Edwards, Clinton Chided for Exchange
Saturday, July 14, 2007; 9:56 PM
SALT LAKE CITY -- Connecticut Sen. Chris Dodd on Saturday criticized rivals John Edwards and Hillary Rodham Clinton, who were overheard discussing among themselves their hope of limiting the number of Democrats in presidential debates.
The private exchange was picked up by several broadcasters on an open microphone after an NAACP forum in Detroit on Thursday. All the Democratic contenders took part in the program, including Barack Obama, Bill Richardson, Joe Biden, Mike Gravel and Dennis Kucinich.
"I'd remind them that the mike is always on," Dodd told reporters on Saturday after addressing a state convention of Utah Democrats.
"Celebrity and money are not going to decide this race," he said. "People take some offense at it in these early primary and caucus states."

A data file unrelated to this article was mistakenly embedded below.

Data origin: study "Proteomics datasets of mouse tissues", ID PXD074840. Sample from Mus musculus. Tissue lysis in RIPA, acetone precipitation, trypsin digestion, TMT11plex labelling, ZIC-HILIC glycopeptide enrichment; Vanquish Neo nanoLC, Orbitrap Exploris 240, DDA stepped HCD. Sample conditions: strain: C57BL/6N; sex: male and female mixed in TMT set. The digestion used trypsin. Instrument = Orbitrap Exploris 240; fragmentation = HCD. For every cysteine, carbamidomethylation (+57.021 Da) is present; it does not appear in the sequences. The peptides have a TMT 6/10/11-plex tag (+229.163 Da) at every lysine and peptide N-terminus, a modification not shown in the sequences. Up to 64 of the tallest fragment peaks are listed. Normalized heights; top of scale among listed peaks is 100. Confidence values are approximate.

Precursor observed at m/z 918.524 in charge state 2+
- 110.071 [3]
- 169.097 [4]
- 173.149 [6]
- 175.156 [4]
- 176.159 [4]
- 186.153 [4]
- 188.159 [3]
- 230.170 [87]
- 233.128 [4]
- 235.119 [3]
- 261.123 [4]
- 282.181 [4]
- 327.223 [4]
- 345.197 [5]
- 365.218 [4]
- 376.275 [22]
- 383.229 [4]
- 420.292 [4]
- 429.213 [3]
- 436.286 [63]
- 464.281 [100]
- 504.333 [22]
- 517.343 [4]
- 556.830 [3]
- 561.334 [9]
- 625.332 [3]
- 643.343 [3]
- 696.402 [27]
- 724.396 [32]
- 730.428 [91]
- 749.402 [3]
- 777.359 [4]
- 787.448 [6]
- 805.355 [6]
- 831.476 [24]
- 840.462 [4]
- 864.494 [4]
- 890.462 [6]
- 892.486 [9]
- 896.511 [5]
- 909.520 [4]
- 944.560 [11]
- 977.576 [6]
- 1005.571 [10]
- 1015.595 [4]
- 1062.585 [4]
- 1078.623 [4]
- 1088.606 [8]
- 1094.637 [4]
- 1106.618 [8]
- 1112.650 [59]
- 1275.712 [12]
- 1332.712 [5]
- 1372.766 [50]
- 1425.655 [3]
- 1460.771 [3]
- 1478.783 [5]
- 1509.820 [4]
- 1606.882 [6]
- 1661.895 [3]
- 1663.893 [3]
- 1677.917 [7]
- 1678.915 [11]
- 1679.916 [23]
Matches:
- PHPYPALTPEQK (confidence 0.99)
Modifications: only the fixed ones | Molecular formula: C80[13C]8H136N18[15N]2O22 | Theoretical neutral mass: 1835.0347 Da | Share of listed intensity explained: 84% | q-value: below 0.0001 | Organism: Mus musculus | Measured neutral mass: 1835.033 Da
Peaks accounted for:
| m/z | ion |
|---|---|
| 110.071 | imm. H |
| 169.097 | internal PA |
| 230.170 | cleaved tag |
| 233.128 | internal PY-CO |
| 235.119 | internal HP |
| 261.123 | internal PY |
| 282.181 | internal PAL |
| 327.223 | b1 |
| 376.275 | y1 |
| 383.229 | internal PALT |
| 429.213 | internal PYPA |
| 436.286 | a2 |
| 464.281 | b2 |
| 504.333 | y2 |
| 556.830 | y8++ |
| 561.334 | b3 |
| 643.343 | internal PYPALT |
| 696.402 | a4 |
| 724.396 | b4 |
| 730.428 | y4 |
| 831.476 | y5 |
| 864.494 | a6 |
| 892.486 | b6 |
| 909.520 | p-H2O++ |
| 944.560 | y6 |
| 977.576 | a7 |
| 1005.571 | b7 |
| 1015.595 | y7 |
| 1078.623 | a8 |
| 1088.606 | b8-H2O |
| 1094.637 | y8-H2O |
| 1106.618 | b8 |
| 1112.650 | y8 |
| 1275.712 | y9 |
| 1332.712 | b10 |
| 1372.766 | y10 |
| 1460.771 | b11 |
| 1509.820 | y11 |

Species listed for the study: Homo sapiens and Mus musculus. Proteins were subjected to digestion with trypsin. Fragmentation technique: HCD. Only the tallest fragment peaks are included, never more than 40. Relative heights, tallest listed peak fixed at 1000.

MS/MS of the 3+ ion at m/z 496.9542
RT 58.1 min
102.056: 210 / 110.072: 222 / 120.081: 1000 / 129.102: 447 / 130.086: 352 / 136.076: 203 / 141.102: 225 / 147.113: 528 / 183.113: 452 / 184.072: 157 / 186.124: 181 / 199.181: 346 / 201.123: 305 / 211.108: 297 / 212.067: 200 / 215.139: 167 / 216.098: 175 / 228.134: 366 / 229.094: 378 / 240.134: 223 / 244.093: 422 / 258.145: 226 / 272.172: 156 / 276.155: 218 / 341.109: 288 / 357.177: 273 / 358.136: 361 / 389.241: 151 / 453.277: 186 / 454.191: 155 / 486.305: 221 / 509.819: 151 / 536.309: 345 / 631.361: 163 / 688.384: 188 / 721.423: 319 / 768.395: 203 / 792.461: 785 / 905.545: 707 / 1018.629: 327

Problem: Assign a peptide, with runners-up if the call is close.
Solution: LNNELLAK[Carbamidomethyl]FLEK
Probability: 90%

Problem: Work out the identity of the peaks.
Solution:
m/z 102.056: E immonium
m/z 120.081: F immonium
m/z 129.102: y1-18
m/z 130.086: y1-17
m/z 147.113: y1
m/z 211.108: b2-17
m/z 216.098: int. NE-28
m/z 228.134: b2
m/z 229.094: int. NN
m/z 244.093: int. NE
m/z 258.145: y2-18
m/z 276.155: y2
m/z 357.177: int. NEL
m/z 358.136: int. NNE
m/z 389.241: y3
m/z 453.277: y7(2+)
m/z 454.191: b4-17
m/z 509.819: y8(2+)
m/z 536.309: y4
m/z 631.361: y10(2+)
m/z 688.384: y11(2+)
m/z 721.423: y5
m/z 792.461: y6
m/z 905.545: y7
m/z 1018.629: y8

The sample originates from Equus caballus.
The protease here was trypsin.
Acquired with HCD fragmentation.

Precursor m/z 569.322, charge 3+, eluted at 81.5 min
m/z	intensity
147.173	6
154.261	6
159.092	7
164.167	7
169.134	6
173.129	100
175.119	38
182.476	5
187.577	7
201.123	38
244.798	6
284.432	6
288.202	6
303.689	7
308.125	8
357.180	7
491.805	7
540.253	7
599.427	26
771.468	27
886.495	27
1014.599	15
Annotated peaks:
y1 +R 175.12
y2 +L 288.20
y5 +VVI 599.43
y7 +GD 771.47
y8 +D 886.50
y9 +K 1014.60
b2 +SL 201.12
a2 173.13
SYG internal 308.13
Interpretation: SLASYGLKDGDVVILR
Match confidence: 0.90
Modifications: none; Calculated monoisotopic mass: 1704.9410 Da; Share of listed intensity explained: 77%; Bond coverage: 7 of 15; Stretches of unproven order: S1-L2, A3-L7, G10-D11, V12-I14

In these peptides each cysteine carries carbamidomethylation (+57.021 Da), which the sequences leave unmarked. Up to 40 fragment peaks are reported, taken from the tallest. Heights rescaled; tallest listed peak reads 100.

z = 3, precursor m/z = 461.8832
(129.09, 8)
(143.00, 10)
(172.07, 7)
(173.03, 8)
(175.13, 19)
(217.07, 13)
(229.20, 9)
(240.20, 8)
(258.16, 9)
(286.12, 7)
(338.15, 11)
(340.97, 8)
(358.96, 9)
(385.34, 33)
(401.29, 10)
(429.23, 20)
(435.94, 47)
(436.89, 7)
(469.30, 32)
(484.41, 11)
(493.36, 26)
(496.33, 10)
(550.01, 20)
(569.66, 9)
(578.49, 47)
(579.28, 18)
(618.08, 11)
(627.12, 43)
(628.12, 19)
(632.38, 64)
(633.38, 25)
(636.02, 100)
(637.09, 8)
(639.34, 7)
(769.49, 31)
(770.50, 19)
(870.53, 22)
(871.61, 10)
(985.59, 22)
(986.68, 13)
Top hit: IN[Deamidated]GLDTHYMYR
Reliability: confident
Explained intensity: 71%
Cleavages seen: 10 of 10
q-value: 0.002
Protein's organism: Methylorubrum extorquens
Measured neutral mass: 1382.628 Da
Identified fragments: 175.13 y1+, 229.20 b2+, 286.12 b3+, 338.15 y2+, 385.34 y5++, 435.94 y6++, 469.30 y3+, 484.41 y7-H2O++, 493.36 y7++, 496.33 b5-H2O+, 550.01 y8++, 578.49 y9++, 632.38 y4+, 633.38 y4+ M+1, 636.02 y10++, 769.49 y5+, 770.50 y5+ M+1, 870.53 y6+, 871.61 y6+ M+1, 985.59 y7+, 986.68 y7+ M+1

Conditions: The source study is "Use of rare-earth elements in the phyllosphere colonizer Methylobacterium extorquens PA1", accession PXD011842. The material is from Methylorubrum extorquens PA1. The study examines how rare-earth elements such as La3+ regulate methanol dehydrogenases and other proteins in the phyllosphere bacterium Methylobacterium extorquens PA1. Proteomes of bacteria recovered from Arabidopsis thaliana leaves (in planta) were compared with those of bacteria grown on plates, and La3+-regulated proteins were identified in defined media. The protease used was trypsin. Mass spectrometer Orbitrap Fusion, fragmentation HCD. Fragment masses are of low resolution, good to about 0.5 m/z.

Edwards, a former North Carolina senator, and New York Senator Clinton had agreed that the debates would be more meaningful if there were only a handful of candidates.
"We should try to have a more serious and a smaller group," Edwards said, and Clinton agreed.
"Our guys should talk," Clinton said, complaining the format had "trivialized" the discussion.
Dodd is the third Democratic presidential candidate to visit Utah following Edwards and New Mexico Gov. Bill Richardson, who arrived Friday night for a state party fundraiser.
U.S. Sen. Barack Obama, D-Illinois, is expected to attend a fundraiser in Park City in August.
Utah is dominated by Republicans, but some wealthy Democratic donors can be found here and its central location in the West makes it important to presidential candidates seeking the Democratic nomination.
Dodd blasted debate organizers for giving Democratic candidates little opportunity to offer voters more than "bumper sticker answers" on important issues.
"My problem is you're insulting me and the American public when you give 30 seconds to talk about Darfur and Iraq," he said. Sudan's vast western Darfur region has been torn by ethnic conflict for four years, with more than 200,000 people killed and millions displaced.